It is worth pointing out that there were exceptions among Russian officials. Sergey Mironov, a Duma member, whose family was struck by Stalinist terror decried the verdict: Memorial's work provided hope that the past would not repeat itself. By closing this public organization, the state, in whose name the court decision was made, assumes a very great responsibility before our people. I am sure that society will not remain silent."

He added: "No court can make people forget what happened to their relatives and friends not centuries-back, but just a few decades ago. What kind of court can make me forget about the tragic fate of my own grandfather, who was shot 15 years before my birth on an absurd accusation ?![9]

The Presidential Council for Civil Society and Human Rights, a consultative body tasked with advising the Russian President on human rights and freedoms condemned the verdict almost unanimously and had tried to stave it off. Nikolai Svanidze, Head of the CCSHR's Commission on Political Liberty and Civic Engagement, who had tried to intercede with Putin at a December 9, 2021 meeting called the decision "shameful" and a bizarre "present under the Christmas tree". He claimed that the authorities were trying to edit out national memory, but they would fail.[10]

Critics Of The Decision: The Legal Justification Is Window Dressing The Regime Had Memorial In Its Sights

The author and screen-writer Sergey Generalov sounded the general argument of those condemning the verdict that this was part of a campaign to liquidate any vestige of democracy in today's Russia." It is not surprising that Memorial, founded as one of the first [Russian human protection organizations], at the very beginning of Russian democracy, is now one of the last to be liquidated. Most other organizations, parties, or even politicians with a democratic background have already been liquidated"

Generalov claimed that the verdict was merely a coup de grace to a campaign of legal harassment, violence, death threats, and even murder against the organization that had begun over a decade ago. The prosecutors tipped their hand at the trial when they vented their real reasons for hounding Memorial.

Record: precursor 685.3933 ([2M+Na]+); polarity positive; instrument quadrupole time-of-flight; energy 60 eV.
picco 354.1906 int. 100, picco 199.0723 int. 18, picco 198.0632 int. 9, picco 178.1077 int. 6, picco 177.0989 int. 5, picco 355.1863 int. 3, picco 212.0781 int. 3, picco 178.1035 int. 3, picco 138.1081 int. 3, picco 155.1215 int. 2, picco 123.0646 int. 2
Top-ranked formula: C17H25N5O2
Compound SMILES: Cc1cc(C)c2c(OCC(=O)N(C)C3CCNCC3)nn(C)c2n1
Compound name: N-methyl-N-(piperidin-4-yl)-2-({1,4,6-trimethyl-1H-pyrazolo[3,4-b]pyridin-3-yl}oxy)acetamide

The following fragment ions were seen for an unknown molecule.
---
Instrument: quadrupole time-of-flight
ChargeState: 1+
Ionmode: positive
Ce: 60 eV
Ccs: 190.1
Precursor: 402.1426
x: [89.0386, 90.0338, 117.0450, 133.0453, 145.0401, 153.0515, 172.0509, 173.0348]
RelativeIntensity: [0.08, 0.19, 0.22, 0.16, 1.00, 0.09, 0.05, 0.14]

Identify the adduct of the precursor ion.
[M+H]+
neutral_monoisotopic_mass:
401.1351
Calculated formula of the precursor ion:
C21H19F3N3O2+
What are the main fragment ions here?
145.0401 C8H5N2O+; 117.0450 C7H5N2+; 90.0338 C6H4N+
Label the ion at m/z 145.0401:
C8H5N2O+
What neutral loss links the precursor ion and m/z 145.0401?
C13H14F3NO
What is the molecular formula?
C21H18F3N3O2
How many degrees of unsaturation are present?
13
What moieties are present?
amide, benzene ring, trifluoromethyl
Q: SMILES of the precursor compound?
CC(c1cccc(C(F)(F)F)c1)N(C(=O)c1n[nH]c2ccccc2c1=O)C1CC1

"'Memorial' forms a false image of the USSR as a terrorist state and enforces repentance for the Soviet past."

"'Memorial' complains that it, instead of the statem is doing the job of rehabilitating the victims [of repressions]. This is wrong! This job is being done by the prosecutor's office."

"'Memorial' argues that patriotism means obscurantism."

"'Memorial' doesn't want to mention in every publication, who paid for its actions to denigrate our history.

Generalov's ruefully concluded that history had come full circle" Putin is restoring the Soviet stat and the Soviet order back to us."[11]

Kommersant's Dmitri Drize wrote that while the verdict was a foregone conclusion the virulence of the prosecution recalled dark times. Drize mentioned Alexei Zhafyarov a member of the prosecution team who thundered "Why are we, the descendants of the victors, now forced to observe attempts to rehabilitate traitors to the homeland and Nazi collaborators? Probably, because someone is paying for it. And this is the true reason for the furious hostility, with which Memorial denies its foreign agent status." Drize asked how the security had previously tolerated such a fiendish organization. He made a modest proposal that the authorities ban everything for the sake of clarity: